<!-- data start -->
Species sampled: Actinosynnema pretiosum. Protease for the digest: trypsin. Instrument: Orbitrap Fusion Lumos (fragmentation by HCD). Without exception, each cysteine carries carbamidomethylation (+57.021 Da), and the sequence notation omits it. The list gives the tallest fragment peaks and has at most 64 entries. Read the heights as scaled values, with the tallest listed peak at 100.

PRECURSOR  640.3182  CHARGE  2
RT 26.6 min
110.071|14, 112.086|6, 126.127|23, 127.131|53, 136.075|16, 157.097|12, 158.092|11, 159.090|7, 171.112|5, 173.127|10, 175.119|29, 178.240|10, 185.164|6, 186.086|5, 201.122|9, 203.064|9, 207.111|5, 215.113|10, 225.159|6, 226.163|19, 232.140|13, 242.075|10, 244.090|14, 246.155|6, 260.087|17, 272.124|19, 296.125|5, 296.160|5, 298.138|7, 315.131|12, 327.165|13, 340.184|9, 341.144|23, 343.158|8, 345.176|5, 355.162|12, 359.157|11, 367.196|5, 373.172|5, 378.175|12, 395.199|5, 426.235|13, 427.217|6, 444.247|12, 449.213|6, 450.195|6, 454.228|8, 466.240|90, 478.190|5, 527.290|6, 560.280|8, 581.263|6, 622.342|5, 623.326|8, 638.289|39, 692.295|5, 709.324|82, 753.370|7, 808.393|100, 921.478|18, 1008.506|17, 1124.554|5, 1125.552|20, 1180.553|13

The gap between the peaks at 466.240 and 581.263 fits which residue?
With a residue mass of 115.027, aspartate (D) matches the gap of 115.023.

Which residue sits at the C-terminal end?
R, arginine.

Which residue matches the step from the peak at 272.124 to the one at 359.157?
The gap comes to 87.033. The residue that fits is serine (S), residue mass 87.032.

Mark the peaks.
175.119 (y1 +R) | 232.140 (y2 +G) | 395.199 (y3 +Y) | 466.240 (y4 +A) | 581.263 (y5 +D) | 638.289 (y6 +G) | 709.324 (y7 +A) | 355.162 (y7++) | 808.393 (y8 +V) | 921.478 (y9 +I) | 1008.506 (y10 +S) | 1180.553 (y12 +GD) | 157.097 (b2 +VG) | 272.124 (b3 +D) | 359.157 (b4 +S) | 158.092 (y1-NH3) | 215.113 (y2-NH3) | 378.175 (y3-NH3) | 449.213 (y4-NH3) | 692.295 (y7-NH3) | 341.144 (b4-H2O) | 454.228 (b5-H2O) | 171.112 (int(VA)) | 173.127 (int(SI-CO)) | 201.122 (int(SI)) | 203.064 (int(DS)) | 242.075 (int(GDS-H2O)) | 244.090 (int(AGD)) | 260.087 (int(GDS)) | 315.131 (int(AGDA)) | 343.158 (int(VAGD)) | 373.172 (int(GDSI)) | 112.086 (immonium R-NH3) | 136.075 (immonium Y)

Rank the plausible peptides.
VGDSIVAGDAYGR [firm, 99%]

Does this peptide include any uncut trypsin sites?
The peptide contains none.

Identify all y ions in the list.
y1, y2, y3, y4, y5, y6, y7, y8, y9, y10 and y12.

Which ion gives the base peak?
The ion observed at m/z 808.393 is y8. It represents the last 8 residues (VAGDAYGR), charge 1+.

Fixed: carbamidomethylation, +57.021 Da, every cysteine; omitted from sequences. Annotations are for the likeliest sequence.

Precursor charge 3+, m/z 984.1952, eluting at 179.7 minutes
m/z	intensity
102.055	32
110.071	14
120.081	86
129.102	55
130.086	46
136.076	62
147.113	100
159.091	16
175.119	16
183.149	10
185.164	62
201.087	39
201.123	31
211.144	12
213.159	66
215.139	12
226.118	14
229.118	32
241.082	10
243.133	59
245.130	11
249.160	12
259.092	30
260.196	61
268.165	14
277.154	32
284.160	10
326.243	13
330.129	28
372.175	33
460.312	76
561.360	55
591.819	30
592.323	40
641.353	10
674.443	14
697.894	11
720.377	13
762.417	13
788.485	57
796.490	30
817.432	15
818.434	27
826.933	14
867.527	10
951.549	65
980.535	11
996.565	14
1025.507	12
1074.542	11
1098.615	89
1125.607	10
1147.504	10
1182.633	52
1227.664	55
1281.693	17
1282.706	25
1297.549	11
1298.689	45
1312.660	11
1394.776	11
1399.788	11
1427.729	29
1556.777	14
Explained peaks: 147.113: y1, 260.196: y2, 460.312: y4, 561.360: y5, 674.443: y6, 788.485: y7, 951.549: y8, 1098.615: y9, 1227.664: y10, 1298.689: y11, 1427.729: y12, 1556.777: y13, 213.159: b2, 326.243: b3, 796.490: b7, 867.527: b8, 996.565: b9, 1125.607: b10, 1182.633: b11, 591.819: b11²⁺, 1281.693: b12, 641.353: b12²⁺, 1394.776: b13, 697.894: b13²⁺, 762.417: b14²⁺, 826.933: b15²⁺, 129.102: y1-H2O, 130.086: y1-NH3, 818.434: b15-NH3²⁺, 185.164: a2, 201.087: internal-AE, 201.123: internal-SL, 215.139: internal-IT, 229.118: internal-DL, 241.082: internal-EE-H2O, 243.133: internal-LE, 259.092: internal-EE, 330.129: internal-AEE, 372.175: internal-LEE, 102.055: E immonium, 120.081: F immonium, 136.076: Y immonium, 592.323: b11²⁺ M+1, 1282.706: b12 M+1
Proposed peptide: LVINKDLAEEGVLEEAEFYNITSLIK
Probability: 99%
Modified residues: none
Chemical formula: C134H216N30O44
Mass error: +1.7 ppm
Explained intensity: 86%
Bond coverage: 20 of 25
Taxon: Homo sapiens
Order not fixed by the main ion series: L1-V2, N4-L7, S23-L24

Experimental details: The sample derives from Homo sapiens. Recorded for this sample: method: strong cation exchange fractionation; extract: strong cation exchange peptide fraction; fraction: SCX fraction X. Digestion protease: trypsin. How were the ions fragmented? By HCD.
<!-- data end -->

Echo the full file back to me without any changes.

Species sampled: Actinosynnema pretiosum. Protease for the digest: trypsin. Instrument: Orbitrap Fusion Lumos (fragmentation by HCD). Without exception, each cysteine carries carbamidomethylation (+57.021 Da), and the sequence notation omits it. The list gives the tallest fragment peaks and has at most 64 entries. Read the heights as scaled values, with the tallest listed peak at 100.

PRECURSOR  640.3182  CHARGE  2
RT 26.6 min
110.071|14, 112.086|6, 126.127|23, 127.131|53, 136.075|16, 157.097|12, 158.092|11, 159.090|7, 171.112|5, 173.127|10, 175.119|29, 178.240|10, 185.164|6, 186.086|5, 201.122|9, 203.064|9, 207.111|5, 215.113|10, 225.159|6, 226.163|19, 232.140|13, 242.075|10, 244.090|14, 246.155|6, 260.087|17, 272.124|19, 296.125|5, 296.160|5, 298.138|7, 315.131|12, 327.165|13, 340.184|9, 341.144|23, 343.158|8, 345.176|5, 355.162|12, 359.157|11, 367.196|5, 373.172|5, 378.175|12, 395.199|5, 426.235|13, 427.217|6, 444.247|12, 449.213|6, 450.195|6, 454.228|8, 466.240|90, 478.190|5, 527.290|6, 560.280|8, 581.263|6, 622.342|5, 623.326|8, 638.289|39, 692.295|5, 709.324|82, 753.370|7, 808.393|100, 921.478|18, 1008.506|17, 1124.554|5, 1125.552|20, 1180.553|13

The gap between the peaks at 466.240 and 581.263 fits which residue?
With a residue mass of 115.027, aspartate (D) matches the gap of 115.023.

Which residue sits at the C-terminal end?
R, arginine.

Which residue matches the step from the peak at 272.124 to the one at 359.157?
The gap comes to 87.033. The residue that fits is serine (S), residue mass 87.032.

Mark the peaks.
175.119 (y1 +R) | 232.140 (y2 +G) | 395.199 (y3 +Y) | 466.240 (y4 +A) | 581.263 (y5 +D) | 638.289 (y6 +G) | 709.324 (y7 +A) | 355.162 (y7++) | 808.393 (y8 +V) | 921.478 (y9 +I) | 1008.506 (y10 +S) | 1180.553 (y12 +GD) | 157.097 (b2 +VG) | 272.124 (b3 +D) | 359.157 (b4 +S) | 158.092 (y1-NH3) | 215.113 (y2-NH3) | 378.175 (y3-NH3) | 449.213 (y4-NH3) | 692.295 (y7-NH3) | 341.144 (b4-H2O) | 454.228 (b5-H2O) | 171.112 (int(VA)) | 173.127 (int(SI-CO)) | 201.122 (int(SI)) | 203.064 (int(DS)) | 242.075 (int(GDS-H2O)) | 244.090 (int(AGD)) | 260.087 (int(GDS)) | 315.131 (int(AGDA)) | 343.158 (int(VAGD)) | 373.172 (int(GDSI)) | 112.086 (immonium R-NH3) | 136.075 (immonium Y)

Rank the plausible peptides.
VGDSIVAGDAYGR [firm, 99%]

Does this peptide include any uncut trypsin sites?
The peptide contains none.

Identify all y ions in the list.
y1, y2, y3, y4, y5, y6, y7, y8, y9, y10 and y12.

Which ion gives the base peak?
The ion observed at m/z 808.393 is y8. It represents the last 8 residues (VAGDAYGR), charge 1+.

Fixed: carbamidomethylation, +57.021 Da, every cysteine; omitted from sequences. Annotations are for the likeliest sequence.

Precursor charge 3+, m/z 984.1952, eluting at 179.7 minutes
m/z	intensity
102.055	32
110.071	14
120.081	86
129.102	55
130.086	46
136.076	62
147.113	100
159.091	16
175.119	16
183.149	10
185.164	62
201.087	39
201.123	31
211.144	12
213.159	66
215.139	12
226.118	14
229.118	32
241.082	10
243.133	59
245.130	11
249.160	12
259.092	30
260.196	61
268.165	14
277.154	32
284.160	10
326.243	13
330.129	28
372.175	33
460.312	76
561.360	55
591.819	30
592.323	40
641.353	10
674.443	14
697.894	11
720.377	13
762.417	13
788.485	57
796.490	30
817.432	15
818.434	27
826.933	14
867.527	10
951.549	65
980.535	11
996.565	14
1025.507	12
1074.542	11
1098.615	89
1125.607	10
1147.504	10
1182.633	52
1227.664	55
1281.693	17
1282.706	25
1297.549	11
1298.689	45
1312.660	11
1394.776	11
1399.788	11
1427.729	29
1556.777	14
Explained peaks: 147.113: y1, 260.196: y2, 460.312: y4, 561.360: y5, 674.443: y6, 788.485: y7, 951.549: y8, 1098.615: y9, 1227.664: y10, 1298.689: y11, 1427.729: y12, 1556.777: y13, 213.159: b2, 326.243: b3, 796.490: b7, 867.527: b8, 996.565: b9, 1125.607: b10, 1182.633: b11, 591.819: b11²⁺, 1281.693: b12, 641.353: b12²⁺, 1394.776: b13, 697.894: b13²⁺, 762.417: b14²⁺, 826.933: b15²⁺, 129.102: y1-H2O, 130.086: y1-NH3, 818.434: b15-NH3²⁺, 185.164: a2, 201.087: internal-AE, 201.123: internal-SL, 215.139: internal-IT, 229.118: internal-DL, 241.082: internal-EE-H2O, 243.133: internal-LE, 259.092: internal-EE, 330.129: internal-AEE, 372.175: internal-LEE, 102.055: E immonium, 120.081: F immonium, 136.076: Y immonium, 592.323: b11²⁺ M+1, 1282.706: b12 M+1
Proposed peptide: LVINKDLAEEGVLEEAEFYNITSLIK
Probability: 99%
Modified residues: none
Chemical formula: C134H216N30O44
Mass error: +1.7 ppm
Explained intensity: 86%
Bond coverage: 20 of 25
Taxon: Homo sapiens
Order not fixed by the main ion series: L1-V2, N4-L7, S23-L24

Experimental details: The sample derives from Homo sapiens. Recorded for this sample: method: strong cation exchange fractionation; extract: strong cation exchange peptide fraction; fraction: SCX fraction X. Digestion protease: trypsin. How were the ions fragmented? By HCD.